Every Friday throughout December, Anna and I will be discussing the chapters we’ve read of Matterhorn.

Today’s discussion on War Through the Generations will be about Chapters 11-15!

If you’d like to join us, please do so.  We’d love to hear your thoughts on the book.  Even if you join us later on in the month, we won’t mind.  We love book discussions.

You know you’re curious.  Go on, check it out!

Week #2 Matterhorn Discussion

Today is week 2 of the Matterhorn by Karl Marlantes read-a-long that Anna and I started for the Vietnam War Reading Challenge‘s last hurrah!

Every Friday throughout December, Anna and I will be discussing the chapters we’ve read of Matterhorn.

Today’s discussion on War Through the Generations will be about Chapters 6-10!

If you’d like to join us, please do so.  We’d love to hear your thoughts on the book.  Even if you join us later on in the month, we won’t mind.  We love book discussions.

Go on, check it out; you know you want to!

Check Out the Read-a-Long of Matterhorn by Karl Marlantes

Today is the official start of the Matterhorn by Karl Marlantes read-a-long that Anna and I started for the Vietnam War Reading Challenge‘s last hurrah!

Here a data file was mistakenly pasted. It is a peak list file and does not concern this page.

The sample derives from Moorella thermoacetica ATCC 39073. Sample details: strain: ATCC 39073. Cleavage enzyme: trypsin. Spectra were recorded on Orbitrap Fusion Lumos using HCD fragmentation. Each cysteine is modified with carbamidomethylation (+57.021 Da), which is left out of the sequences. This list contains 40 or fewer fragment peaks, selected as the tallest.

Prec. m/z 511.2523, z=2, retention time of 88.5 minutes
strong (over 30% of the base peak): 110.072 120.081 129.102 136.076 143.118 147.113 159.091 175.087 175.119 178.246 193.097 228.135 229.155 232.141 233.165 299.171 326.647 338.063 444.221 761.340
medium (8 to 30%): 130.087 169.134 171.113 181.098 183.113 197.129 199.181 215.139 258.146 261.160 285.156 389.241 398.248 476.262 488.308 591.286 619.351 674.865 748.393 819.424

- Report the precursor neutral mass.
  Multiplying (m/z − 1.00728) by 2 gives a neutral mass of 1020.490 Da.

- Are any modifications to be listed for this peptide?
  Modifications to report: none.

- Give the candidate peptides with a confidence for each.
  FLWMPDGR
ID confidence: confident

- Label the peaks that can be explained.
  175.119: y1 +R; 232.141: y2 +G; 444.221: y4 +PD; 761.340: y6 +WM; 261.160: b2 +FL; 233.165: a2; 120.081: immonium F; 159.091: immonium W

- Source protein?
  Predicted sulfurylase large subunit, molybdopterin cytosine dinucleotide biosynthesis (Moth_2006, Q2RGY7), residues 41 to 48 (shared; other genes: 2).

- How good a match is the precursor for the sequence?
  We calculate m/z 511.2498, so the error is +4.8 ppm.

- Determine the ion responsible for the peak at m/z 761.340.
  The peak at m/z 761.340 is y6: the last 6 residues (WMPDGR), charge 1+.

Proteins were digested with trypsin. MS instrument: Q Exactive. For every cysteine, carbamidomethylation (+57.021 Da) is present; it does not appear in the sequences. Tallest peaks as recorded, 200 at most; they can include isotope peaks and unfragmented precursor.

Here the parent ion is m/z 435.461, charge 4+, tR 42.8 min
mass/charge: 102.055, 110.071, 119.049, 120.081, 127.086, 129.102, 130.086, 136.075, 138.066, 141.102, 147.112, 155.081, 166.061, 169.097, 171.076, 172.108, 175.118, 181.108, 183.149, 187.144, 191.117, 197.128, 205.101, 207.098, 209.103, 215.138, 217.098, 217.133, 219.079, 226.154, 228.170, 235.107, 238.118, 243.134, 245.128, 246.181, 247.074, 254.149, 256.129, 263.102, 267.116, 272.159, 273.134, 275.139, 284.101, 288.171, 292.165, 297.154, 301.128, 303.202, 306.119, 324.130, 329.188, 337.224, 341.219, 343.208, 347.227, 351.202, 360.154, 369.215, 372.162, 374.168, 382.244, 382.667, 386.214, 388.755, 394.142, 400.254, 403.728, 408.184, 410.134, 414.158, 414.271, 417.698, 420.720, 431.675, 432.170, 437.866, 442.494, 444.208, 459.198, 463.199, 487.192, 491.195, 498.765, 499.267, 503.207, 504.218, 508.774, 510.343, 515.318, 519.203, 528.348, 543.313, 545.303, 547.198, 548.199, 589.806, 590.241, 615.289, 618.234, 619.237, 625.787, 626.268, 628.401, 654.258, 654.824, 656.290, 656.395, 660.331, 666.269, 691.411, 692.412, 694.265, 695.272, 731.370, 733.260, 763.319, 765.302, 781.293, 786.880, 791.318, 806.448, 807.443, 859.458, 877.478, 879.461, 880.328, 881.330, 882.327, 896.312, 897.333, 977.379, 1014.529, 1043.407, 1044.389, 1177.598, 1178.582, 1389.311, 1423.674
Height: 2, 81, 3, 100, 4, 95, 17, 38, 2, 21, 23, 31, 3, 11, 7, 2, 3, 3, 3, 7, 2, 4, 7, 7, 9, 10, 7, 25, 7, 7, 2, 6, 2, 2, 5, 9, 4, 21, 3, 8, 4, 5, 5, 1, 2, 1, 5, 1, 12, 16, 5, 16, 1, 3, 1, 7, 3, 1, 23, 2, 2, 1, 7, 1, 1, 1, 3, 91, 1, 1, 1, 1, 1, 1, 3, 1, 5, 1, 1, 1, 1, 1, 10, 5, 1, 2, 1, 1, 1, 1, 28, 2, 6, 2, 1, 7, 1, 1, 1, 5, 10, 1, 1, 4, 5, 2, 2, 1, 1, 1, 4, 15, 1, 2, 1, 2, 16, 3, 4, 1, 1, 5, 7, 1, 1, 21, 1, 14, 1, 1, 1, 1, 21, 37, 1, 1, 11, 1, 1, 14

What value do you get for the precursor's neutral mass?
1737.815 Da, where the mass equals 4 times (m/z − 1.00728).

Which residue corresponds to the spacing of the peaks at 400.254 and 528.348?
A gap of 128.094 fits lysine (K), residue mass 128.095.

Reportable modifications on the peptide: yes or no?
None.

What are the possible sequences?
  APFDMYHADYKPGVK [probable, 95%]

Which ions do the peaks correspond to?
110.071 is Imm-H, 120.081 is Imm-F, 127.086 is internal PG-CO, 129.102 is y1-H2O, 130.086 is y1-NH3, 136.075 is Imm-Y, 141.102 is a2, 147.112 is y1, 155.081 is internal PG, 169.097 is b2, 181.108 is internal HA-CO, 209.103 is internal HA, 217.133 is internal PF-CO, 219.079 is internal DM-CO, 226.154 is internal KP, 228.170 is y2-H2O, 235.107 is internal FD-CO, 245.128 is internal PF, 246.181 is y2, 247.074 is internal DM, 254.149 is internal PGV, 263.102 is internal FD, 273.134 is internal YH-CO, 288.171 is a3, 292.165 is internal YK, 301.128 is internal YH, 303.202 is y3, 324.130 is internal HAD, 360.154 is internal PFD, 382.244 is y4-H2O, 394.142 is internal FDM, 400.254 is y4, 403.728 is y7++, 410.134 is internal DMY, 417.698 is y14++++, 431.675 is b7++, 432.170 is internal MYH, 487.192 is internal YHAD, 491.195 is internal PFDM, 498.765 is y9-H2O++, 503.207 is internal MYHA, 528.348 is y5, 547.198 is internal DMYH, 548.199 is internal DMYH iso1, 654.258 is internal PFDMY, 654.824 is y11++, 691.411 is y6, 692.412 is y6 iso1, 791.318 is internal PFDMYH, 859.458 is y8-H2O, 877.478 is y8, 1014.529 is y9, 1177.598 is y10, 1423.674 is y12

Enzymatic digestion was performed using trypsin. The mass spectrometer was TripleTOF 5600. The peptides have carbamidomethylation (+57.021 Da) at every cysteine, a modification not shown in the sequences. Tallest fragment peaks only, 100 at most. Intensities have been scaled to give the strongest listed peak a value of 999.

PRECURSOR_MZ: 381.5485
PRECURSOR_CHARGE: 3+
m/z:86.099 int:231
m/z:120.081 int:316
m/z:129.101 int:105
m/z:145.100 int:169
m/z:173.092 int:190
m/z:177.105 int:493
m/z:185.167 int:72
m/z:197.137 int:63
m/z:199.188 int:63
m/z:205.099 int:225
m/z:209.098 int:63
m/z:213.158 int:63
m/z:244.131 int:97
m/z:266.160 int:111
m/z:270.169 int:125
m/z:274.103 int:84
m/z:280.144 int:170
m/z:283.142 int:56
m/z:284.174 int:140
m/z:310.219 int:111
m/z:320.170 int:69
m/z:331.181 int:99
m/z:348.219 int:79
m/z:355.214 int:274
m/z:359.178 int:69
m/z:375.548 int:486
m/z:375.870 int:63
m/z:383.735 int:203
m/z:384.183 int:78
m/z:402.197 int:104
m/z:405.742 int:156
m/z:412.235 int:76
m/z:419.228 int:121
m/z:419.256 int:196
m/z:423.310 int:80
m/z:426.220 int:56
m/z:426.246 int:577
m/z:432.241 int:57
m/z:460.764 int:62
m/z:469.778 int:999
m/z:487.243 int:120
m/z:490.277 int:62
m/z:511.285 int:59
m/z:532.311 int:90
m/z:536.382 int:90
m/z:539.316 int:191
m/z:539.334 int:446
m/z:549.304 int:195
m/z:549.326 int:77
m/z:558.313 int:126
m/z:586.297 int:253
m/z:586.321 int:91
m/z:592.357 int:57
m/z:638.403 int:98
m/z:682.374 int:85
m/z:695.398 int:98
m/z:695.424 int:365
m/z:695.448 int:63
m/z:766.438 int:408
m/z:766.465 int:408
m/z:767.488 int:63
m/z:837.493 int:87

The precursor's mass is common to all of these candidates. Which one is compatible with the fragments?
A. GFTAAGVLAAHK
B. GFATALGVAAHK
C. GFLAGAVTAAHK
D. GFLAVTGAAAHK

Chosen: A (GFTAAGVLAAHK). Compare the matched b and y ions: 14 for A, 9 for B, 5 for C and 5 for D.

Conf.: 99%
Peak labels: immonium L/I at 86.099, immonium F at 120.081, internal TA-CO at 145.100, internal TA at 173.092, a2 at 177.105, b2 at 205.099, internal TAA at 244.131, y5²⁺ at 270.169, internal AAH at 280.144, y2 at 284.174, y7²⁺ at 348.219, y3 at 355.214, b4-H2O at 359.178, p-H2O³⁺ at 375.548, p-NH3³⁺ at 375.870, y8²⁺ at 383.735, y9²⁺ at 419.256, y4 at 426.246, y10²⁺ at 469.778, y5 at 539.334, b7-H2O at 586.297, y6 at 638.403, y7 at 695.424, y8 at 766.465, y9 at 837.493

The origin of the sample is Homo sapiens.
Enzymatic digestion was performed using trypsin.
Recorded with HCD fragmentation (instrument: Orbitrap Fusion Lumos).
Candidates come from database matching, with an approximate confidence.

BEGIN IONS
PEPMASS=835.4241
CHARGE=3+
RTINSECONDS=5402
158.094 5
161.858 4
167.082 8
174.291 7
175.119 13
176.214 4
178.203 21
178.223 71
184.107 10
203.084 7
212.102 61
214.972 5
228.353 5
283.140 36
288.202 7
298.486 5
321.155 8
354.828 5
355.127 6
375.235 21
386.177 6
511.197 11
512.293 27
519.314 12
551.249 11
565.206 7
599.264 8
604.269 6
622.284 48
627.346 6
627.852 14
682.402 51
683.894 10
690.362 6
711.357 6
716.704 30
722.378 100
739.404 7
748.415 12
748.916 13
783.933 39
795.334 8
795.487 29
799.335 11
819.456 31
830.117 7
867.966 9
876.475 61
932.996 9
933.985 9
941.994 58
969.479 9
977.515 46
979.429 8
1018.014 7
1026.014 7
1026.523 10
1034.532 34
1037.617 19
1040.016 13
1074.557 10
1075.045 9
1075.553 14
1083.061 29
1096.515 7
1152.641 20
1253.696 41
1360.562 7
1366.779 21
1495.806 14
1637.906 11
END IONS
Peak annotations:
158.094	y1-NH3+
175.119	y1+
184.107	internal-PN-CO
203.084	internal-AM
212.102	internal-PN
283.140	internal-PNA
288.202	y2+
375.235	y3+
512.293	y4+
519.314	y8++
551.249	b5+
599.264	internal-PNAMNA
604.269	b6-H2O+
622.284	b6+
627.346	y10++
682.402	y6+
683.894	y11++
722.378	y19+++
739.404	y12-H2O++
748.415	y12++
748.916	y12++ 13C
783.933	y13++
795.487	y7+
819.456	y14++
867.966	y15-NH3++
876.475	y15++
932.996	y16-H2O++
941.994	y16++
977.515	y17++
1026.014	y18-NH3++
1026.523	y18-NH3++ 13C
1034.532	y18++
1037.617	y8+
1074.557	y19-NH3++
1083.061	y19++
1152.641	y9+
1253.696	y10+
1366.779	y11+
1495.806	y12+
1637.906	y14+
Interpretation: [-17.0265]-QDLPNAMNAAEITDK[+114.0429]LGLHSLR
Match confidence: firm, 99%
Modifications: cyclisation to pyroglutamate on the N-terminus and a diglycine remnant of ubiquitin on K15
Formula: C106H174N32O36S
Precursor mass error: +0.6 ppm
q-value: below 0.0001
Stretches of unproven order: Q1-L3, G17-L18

Every Friday throughout December, Anna and I will be discussing the chapters we’ve read of Matterhorn.

Today’s discussion on War Through the Generations will be about Chapters 1-5!

If you’d like to join us, please do so.  We’d love to hear your thoughts on the book.  Even if you join us later on in the month, we won’t mind.  We love book discussions.

Go on over and check it out!

Guest Post: John Aubrey Anderson, Author of The Cool Woman

John Aubrey Anderson‘s The Cool Woman is a novel that is on my Vietnam War reading list, and I plan to read and review it here before the end of the year.   Book Reviews by Molly already reviewed the book, so check that out.